So – how can a potential buyer judge the reviews of an item, be it book or anything else? There’s a clue in the sales pitch from the reviews-for-cash company I mentioned above. They obviously think it’s important to give a few four- and three-star reviews and spread them over a period of time, so they’re aware that buyers look out for a mass of five-star reviews appearing all on one day. These are flags to watch out for. Beware of reviews that are largely posted over a short period, and anything with a lot of reviews with no negative comments!

At the moment, I find it useful to spot reviews that all use the same phrases (I wonder if they ask for a list of stock phrases about a book?) and also reviews written by people who aren’t very fluent in English – I wonder how they could possibly read the book they’re commenting on. But my suspicion is that the next stage of the arms race will render this advice as useless as a chocolate sun lounger.

Some retailers try to improve things by highlighting reviewers who’ve bought that item through the retailer, or who write “popular” reviews – but do either of these criteria mean they’re producing an honest review?

Frankly, I think the best form of review is still one from someone you know and whose opinion you respect, whether that’s a mate down the pub or a newspaper columnist. Possibly not very helpful, but that’s the only way to be sure you’re not being duped by someone who’s being paid to be nice (or nasty).

But don’t let this dissuade you from posting your own reviews. If you have an honest opinion, share it online – especially if it’s about a product from a small business or Indie Artist of some description. If you’ve stayed in a small B&B or read a book by a largely-unknown author, share your opinion with the world. Most retail websites won’t even insist you booked / bought it through them before you post your review.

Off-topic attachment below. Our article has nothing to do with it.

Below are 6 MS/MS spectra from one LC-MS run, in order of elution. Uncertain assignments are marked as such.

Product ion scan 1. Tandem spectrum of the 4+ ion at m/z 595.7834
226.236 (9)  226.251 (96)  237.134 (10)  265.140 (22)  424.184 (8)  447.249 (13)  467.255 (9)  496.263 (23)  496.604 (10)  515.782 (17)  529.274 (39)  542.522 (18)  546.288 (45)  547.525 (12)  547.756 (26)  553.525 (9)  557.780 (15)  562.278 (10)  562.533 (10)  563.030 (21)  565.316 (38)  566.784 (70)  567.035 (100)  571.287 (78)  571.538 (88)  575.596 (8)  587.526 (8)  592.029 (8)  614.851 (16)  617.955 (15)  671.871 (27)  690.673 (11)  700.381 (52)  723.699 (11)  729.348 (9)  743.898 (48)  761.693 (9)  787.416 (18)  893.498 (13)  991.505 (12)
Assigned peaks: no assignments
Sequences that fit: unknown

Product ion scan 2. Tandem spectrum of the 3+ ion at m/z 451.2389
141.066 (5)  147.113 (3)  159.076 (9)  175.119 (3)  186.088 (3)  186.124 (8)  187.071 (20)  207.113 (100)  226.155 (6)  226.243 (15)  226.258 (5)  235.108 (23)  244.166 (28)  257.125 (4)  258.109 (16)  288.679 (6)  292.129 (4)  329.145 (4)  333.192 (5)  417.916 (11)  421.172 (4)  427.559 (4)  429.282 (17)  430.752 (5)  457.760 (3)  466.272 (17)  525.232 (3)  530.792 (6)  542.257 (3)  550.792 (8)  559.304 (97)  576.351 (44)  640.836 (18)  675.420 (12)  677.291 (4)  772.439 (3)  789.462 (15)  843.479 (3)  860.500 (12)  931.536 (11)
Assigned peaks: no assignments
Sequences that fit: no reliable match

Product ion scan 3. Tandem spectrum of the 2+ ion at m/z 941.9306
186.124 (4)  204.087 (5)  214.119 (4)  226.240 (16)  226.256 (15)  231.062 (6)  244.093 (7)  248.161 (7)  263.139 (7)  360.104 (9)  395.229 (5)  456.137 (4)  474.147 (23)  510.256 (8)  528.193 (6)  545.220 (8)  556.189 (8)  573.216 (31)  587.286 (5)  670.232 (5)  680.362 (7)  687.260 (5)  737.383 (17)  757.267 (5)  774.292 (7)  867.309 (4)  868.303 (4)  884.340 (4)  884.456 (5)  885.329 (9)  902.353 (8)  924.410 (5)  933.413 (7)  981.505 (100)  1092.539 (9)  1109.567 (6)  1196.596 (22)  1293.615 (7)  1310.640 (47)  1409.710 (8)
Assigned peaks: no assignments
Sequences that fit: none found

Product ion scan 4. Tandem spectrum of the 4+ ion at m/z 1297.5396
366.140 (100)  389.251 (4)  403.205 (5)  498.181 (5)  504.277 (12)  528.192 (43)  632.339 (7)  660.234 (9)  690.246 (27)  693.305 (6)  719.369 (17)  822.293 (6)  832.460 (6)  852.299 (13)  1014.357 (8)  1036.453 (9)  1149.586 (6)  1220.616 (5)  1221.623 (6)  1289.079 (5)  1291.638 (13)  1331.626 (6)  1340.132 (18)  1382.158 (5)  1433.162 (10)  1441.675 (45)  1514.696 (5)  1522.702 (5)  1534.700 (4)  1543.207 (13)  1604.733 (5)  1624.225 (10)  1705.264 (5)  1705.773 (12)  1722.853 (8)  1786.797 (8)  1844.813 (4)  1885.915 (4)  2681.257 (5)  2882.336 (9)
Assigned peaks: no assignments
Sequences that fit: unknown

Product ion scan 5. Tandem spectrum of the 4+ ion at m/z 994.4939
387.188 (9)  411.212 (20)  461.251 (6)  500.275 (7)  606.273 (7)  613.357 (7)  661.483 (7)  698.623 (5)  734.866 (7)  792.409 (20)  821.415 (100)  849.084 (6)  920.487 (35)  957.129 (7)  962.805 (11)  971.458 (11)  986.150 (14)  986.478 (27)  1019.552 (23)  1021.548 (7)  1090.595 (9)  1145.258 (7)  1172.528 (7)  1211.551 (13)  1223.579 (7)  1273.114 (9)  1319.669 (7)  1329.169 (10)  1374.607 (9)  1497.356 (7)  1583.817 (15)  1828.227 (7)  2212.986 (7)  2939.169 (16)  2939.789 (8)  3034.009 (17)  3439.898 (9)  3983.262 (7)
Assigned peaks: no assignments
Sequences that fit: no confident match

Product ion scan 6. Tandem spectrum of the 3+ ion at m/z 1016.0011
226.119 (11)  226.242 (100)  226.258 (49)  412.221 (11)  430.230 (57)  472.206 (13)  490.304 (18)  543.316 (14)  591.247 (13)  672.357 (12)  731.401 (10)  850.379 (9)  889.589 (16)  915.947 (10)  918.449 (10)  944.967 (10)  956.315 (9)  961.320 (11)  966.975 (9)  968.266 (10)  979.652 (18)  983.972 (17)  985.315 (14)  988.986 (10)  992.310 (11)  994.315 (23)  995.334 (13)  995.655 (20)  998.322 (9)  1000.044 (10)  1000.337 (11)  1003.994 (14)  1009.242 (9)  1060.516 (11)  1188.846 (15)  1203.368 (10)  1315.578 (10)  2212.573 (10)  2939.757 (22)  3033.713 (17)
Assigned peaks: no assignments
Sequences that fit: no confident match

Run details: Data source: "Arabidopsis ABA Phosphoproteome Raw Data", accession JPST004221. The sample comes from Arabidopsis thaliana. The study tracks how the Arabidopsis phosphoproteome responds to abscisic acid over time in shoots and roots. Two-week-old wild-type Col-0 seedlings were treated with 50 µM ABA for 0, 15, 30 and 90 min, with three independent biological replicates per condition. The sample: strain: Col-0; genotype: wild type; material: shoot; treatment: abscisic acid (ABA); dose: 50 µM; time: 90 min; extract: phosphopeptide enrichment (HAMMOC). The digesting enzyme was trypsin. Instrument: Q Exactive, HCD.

The review system may not be perfect, but it is the best we’ve got at the moment.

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Crowdfunding: Secrets of Success

Hello. My name is Meg and I’m a successful Crowdfunder.

Yes, it is possible.

For those who haven’t heard of it, Crowdfunding is based on the idea that money can be raised by collecting small amounts from a large number of people. Instead of a lump sum from a single source like a bank loan, a publisher’s advance or Great-Aunt Ethel’s will.

But it isn’t a magical pot of gold just waiting for someone to find it. Raising money through crowdfunding takes planning, work and a touch of luck.

People are in the crowdfunding community because they want to raise money for their own project, not because they are looking for people to give it to. Sounds obvious, doesn’t it? But many have assumed I’m only involved because I’m looking for reasons to give money away. I suspect everyone is spamming everyone else – I wonder if anyone ever makes any dosh that way?

Mind you, I’ve been accused of spamming someone with my own campaign. I’d just sent out the third email of my crowdfunding project (a month into the two-month schedule) and I got a reply telling me I was spamming her and she had no interest in my {expletives deleted} writing. I checked that all my emails had included my polite message asking people to let me know if they didn’t wish to receive any more. I also checked the paper headed “Sign below for news of my books and other writing” to make sure that was where I’d got her email from. She continues to send emails trying to sell me her overpriced jewellery.

It’s worth remembering that even the politest form of communication will annoy someone who once told you they were interested in supporting you.

So if you can’t raise money from other crowdfunders or by asking for donations, how do you actually get money from your crowdfunding project?
The simple answer is, from people who are interested in buying your product.

So:
• Your fans,
• People who’ve bought from you in the past,
• Groups with an interest in your particular genre,
• Friends and family,
• Work colleagues,
• The occasional stranger who comes across your pitch online. (I had one!)
– and I’ll guarantee someone will complain about you asking.